Homeless Cat Project needs help to continue work
By Lori Szepelaklori@thereminder.com
WESTFIELD From abandoned to abused cats, Denise Sinico, founder of the Westfield Homeless Cat Project, has seen it all since 2006.
During a recent late afternoon interview with Reminder Publications
in her garage that has been transformed into a well-appointed shelter for felines, Sinico counts her blessings for all of the "wonderful and dedicated" volunteers who support the organization.
"I couldn't oversee this project without them," she said.
At any one time, Sinico has at least 20 cats in spacious cages waiting for homes, as well as 20 cats that are in foster care. Since the cat project's inception, close to 4,000 cats have been placed in permanent homes.
"All cats are free to good homes and all have been vetted," she added.
Each Saturday Sinico and friends open the shelter for area residents to see which cats are available for adoption. Before anyone can take a cat home, however, an application must be completed which is reviewed by a volunteer. All applicants must be at least 21 years of age with proper identification required.
To oversee an operation of this magnitude takes a lot of volunteers and fundraising efforts, and area residents can help out now by donating household items for a tag sale planned Feb. 22 to 24 at the Moose Lodge on Washington Street. Sale hours are 10 a.m. to 5 p.m. each day.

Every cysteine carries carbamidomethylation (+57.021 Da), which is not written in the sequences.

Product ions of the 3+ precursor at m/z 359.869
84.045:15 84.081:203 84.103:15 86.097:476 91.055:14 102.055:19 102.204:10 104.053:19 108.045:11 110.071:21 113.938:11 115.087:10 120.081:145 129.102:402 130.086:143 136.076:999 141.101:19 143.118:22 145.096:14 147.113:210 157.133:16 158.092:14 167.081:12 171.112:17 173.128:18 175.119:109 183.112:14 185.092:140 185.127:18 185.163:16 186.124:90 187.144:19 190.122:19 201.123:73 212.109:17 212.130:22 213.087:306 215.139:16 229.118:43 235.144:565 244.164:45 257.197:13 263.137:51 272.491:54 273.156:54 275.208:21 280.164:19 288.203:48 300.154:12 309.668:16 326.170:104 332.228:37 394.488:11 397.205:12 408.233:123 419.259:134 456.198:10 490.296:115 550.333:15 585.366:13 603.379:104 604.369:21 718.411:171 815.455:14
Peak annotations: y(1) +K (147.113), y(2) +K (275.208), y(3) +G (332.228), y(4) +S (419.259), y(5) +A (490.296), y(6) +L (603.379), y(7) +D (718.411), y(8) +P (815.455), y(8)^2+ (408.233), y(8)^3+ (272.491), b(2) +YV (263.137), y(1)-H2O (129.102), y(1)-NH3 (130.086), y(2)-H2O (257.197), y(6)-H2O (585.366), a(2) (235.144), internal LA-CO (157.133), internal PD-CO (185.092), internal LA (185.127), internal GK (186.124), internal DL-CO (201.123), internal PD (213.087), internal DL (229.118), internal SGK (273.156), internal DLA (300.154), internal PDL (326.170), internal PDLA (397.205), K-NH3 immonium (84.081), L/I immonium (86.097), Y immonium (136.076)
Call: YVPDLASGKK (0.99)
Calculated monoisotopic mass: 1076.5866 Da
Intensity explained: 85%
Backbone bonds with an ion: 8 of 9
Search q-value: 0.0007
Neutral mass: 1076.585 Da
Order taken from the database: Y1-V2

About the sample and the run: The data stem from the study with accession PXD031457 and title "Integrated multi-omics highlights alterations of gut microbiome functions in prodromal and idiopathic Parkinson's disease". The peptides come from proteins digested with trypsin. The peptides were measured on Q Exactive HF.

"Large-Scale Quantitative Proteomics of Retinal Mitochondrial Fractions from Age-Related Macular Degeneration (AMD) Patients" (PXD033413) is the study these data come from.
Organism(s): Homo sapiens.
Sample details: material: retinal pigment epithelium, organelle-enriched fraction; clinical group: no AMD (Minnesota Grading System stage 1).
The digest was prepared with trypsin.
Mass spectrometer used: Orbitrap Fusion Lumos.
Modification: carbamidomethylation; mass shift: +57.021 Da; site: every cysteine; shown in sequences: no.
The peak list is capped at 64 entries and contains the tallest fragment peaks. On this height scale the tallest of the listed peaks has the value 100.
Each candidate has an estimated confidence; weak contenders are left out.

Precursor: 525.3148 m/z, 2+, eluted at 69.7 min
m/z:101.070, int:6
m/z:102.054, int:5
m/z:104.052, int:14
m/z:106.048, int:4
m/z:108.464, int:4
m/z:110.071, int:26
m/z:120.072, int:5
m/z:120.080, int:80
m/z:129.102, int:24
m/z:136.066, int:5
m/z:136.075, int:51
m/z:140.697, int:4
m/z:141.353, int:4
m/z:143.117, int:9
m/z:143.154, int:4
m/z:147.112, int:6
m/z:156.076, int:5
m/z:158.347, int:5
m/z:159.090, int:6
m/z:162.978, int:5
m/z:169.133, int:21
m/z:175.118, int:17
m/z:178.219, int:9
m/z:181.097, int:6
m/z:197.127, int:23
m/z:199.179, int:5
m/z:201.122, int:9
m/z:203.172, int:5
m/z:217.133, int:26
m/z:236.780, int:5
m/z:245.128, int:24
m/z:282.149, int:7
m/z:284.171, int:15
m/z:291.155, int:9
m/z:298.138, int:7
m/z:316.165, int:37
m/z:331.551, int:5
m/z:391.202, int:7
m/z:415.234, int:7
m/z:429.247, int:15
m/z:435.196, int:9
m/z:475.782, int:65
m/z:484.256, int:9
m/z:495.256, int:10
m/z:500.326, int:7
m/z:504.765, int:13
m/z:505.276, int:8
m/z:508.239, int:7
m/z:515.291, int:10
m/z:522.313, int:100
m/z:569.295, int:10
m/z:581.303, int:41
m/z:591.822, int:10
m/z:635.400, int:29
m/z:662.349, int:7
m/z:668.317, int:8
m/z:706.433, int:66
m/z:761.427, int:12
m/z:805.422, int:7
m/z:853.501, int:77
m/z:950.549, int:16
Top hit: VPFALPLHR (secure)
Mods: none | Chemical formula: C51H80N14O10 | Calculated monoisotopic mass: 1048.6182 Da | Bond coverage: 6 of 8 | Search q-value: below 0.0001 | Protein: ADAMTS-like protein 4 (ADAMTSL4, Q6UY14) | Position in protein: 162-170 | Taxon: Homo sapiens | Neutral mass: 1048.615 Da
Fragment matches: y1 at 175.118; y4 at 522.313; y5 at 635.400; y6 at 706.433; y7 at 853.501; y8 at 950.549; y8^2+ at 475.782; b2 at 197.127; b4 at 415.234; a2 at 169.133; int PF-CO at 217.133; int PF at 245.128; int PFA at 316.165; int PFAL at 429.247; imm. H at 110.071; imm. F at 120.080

"The public loves our tag sale because of the great bargains," Sinico said.
Tag sale items of any variety are needed with the exception of large furniture.
"In addition to donating items, we still need volunteers to help manage the sales event," she added.
Last year Sinico raised approximately $2,000 from the tag sale and is hopeful she can exceed that amount in February. In addition, 2013 calendars will be available for $10 that feature photographs and descriptions of felines that have been adopted through the years.
Sinico is also hopeful this year she will be able to spruce up the shelter's surroundings by painting the ceiling a sky blue and have the walls brightly painted with scenes of wilderness paths.
Since Sinico also spends approximately $400 each week on cat food, persons visiting the tag sale may also drop off dry or canned cat food.
"Every donation is greatly appreciated," she said.
On the afternoon of Jan. 14, "Cherokee" was engrossed in playing with string with volunteer Paul Burt who spends countless hours each week tending to the needs of the felines and the shelter, while "Stormy," who survived Super Storm Sandy, waited for his turn. Potential adoptees also include "Pretty Boy Floyd," who was left behind by his owners when they moved, "Junior," who was left abandoned in an apartment for two weeks with no food, and "Brother," who ended up in the shelter when his owner passed away. "Blizzard," who recently had a tumor removed from its ear, is also available for adoption, as well as "Brady," whose owner has been diagnosed with cancer and cannot take care of him.
"Each cat has a different situation," Sinico said.
For more information on the Westfield Homeless Cat Project, a no-kill shelter, e-mail Sinico at email@example.com
or call 568-6964. Tag sale items can be dropped off at her home at 1124 East Mountain Road.
"Please help us continue to make the difference in the lives of the homeless, abandoned, and abused cats," Sinico said.